ANPACT is a non-profit institution that unites and represents companies that produce heavy vehicles of gross vehicle weight of 6.3 tons and more. It also encompasses companies producing diesel engines, and other institutions related
to the sector. It was founded at the end of 1992 . Currently, its membership includes Cummins, Detroit Diesel Allison de México, S. de RL de CV, Dina, Freightliner-Daimler, Hino Motors, International Navistar de México, Isuzu,
Kenworth, Mack Trucks, MAN, Mercedes-Benz Buses, Scania, Volkswagen of Mexico, and Volvo Buses.
At the beginning of our talk, Elizalde speaks proudly of the heavy vehicle industry in Mexico but tempers this with notes on some of the challenges facing the sector. “The Mexican commercial and heavy vehicle production industry
is a worldwide reference,” he says, adding: “We are the number one exporter of tractor units, the fourth largest exporter of heavy vehicles and sixth largest producer of heavy goods vehicles in the world. Our products drive motor
transport, mobility, logistics and international competitiveness.”
On the challenges that face his members, he says: “The main challenge for the heavy vehicle industry is in the domestic market. The motor transport sector is interested in renewing the fleet, but it is facing a series of challenges
such as theft of motor transport, increase of insurance policies, the deregulation of fuel prices, exchange rate fluctuations and the lack of a tariff calculation policy that complicate it. The result is a vehicle fleet of more
than 17 years old on average. This compromises road safety, the environment and competitiveness.”
Miguel Elizalde Lizarraga (MEL): Mexico has no engine or transmission plants making new units so a company such as Cummins or another heavy engine maker has not set up here partly because we have many remanufacturers in Mexico and
it is a historic situation, the remanufacturers can turn out a hundred as-new engines a day. It is the nature of the modern truck engine that it can be rebuilt to be as good as new several times over. No major engine maker wants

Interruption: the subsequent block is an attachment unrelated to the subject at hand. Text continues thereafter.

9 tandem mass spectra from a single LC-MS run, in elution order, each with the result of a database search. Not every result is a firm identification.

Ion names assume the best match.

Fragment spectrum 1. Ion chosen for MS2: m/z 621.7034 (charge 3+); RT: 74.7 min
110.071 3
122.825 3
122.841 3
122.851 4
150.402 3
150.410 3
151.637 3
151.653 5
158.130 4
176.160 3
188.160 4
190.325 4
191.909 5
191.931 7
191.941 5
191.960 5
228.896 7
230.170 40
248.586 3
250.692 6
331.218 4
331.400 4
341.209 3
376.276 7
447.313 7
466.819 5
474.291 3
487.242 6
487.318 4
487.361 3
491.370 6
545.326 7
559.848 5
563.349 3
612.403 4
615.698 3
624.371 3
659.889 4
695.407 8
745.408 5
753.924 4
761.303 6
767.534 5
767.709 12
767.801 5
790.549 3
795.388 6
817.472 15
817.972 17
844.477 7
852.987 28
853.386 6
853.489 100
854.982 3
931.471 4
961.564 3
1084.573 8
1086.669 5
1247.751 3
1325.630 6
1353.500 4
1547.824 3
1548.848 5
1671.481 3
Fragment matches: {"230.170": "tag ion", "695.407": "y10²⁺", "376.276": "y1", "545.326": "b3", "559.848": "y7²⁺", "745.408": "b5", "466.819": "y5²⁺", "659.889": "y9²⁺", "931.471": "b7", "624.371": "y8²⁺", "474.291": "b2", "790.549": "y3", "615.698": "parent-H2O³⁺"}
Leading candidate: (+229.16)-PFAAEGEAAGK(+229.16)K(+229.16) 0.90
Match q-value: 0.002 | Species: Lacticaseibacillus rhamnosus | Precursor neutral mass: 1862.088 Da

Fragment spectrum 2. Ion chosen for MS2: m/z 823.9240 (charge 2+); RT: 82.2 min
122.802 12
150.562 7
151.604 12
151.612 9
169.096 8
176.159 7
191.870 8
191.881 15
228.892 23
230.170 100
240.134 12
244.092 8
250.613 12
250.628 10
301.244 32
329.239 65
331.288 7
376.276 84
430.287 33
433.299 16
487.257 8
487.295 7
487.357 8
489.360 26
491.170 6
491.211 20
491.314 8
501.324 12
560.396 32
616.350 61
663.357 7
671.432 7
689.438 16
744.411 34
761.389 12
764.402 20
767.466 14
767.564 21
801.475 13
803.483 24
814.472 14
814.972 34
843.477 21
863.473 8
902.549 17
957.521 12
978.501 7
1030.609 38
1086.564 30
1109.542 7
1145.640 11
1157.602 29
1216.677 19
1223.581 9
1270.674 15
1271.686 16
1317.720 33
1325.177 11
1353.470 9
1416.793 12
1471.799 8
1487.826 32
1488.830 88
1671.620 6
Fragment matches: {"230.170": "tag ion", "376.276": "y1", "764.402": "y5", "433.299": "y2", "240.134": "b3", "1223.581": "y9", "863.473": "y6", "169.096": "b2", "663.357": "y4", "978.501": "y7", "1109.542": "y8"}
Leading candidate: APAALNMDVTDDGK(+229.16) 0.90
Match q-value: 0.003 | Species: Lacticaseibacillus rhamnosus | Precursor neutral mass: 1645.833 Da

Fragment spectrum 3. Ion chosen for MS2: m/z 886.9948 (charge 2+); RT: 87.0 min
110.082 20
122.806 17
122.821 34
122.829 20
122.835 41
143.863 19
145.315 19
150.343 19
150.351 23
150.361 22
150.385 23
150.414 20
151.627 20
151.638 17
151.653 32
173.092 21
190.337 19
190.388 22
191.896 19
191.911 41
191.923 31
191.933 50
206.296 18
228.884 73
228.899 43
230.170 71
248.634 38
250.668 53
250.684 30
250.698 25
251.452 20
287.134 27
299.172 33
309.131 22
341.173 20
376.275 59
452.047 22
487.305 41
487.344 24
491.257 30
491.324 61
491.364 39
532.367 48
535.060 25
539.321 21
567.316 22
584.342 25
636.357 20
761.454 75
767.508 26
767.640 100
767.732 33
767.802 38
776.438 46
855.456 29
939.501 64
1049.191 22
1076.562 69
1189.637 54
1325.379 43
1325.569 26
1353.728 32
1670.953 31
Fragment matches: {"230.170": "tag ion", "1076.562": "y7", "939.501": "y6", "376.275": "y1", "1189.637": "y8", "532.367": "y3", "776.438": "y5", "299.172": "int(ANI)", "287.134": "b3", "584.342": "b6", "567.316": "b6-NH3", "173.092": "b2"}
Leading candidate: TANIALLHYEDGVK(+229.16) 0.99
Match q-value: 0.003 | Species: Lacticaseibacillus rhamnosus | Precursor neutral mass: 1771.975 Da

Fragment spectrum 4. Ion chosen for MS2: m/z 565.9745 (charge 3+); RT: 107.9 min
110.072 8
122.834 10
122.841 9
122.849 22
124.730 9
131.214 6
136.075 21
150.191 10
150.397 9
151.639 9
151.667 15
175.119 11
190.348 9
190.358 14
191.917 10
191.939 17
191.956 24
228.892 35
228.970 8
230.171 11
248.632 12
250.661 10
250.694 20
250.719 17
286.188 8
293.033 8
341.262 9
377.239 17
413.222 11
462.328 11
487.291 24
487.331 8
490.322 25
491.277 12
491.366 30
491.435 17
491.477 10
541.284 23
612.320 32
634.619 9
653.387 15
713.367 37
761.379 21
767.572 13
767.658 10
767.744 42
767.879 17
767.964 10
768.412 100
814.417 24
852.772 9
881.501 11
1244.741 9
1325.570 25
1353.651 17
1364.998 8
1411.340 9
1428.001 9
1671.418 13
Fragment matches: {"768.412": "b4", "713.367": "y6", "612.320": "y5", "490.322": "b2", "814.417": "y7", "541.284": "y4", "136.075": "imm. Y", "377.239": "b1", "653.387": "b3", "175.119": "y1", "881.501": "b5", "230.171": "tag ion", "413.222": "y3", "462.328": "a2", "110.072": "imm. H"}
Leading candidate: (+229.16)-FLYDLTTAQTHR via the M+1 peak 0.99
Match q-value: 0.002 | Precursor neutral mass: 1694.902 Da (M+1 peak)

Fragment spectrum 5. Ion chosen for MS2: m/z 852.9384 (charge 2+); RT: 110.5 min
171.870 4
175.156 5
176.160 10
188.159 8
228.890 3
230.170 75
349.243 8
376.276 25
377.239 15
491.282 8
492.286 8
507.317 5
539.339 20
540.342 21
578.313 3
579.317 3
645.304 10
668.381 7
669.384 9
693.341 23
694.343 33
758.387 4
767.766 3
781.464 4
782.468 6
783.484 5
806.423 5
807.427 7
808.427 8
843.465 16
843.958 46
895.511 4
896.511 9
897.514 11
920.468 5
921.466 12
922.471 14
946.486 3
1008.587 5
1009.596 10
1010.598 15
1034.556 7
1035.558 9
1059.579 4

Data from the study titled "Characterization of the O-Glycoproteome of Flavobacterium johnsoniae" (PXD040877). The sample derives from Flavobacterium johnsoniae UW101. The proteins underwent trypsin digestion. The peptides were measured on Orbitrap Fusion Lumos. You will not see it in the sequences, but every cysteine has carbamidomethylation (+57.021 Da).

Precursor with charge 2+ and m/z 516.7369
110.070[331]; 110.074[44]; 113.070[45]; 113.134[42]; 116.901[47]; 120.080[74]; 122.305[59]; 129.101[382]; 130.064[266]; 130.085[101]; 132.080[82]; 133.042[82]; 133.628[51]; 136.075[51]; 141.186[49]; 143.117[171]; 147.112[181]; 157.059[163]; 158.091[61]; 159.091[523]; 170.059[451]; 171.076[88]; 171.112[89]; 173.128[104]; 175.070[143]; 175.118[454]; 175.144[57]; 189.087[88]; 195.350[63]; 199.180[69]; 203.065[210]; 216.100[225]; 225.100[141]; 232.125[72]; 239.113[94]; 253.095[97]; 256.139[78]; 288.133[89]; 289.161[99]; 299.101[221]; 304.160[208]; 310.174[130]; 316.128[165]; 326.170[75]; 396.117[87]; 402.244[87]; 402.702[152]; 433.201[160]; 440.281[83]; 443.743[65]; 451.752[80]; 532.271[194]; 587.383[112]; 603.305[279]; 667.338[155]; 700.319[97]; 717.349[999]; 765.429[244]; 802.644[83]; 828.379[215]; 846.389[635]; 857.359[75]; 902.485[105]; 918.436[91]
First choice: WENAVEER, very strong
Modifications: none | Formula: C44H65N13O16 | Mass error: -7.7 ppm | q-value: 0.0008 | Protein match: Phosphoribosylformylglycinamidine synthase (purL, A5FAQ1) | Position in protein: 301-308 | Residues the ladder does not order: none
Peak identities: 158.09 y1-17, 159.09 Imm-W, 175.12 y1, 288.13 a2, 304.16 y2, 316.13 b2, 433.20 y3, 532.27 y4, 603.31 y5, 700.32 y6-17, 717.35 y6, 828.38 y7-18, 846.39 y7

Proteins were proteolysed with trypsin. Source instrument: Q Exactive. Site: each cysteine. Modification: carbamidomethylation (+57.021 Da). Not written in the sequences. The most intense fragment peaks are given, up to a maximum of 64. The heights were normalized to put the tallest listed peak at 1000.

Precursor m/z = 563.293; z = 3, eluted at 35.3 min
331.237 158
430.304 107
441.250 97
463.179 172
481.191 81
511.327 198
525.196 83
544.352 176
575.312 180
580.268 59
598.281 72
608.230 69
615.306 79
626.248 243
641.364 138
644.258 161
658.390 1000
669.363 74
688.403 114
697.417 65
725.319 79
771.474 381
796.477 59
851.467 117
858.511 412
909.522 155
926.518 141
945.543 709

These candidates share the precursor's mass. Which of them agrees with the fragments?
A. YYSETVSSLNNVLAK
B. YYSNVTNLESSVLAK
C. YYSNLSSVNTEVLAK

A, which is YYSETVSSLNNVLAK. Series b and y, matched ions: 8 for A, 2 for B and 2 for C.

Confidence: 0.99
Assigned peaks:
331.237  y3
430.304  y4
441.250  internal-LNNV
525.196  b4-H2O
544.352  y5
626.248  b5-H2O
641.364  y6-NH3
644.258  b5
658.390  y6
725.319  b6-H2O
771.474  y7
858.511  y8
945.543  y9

to make the investment here. There have been engine plants in the past but when the original NAFTA agreement was made, engine makers carried out analyses and decided to shift the plants back to the US.
MEL: Security is a major problem; it has been an issue for the last year in particular, since some highways in the central region of the country are dangerous, especially at night. But planning ahead, with new routes, and adopting
different schedules is a way in which this has been dealt with.
MEL: We don’t collect information on purchasing strategies of our associates but the main challenge for our members is localising procurement and production - the size and mass of many heavy truck components and systems means that
transporting them any distance increases cost much more than with passenger vehicle parts and so this factor is influential in the choice of local suppliers and good and economical delivery routes for parts.
MEL: We don’t have specific information regarding how this has changed, but we see more availability of powertrains by OEMs in recent years. This is giving more choice for operators [buyers], which can only be a good thing for our
MEL: With the forthcoming improvements in legislating the border, we don’t see the US/Mexico trade relationship becoming less attractive. If TMEC is ratified, it would be beneficial for the region. [The new T-MEC agreement, signed
in June 2019, updates the twenty-five-year-old North American Free Trade Agreement, NAFTA, an agreement that has brought the Mexican and US economies closer. This is particularly significant as a few months ago Mexico surpassed
Canada to become the main trading partner of the United States and the largest market for US products.]
MEL: ANPACT’s heavy duty vehicles use a mix of diesel, hybrid, electric or natural gas. While diesel is still at a reasonable cost, we do not see big shifts but this will change - we expect more electric and hybrid for last mile deliveries
but diesel and natural gas will remain as the fuel of choice for longer distance transport.
MEL: Mexico has some financing promoted by the government, but usually large companies [OEMs] have their own financing companies to support them. These companies can often provide finance in cases where the customer cannot meet the
requirements of the banks or the government schemes.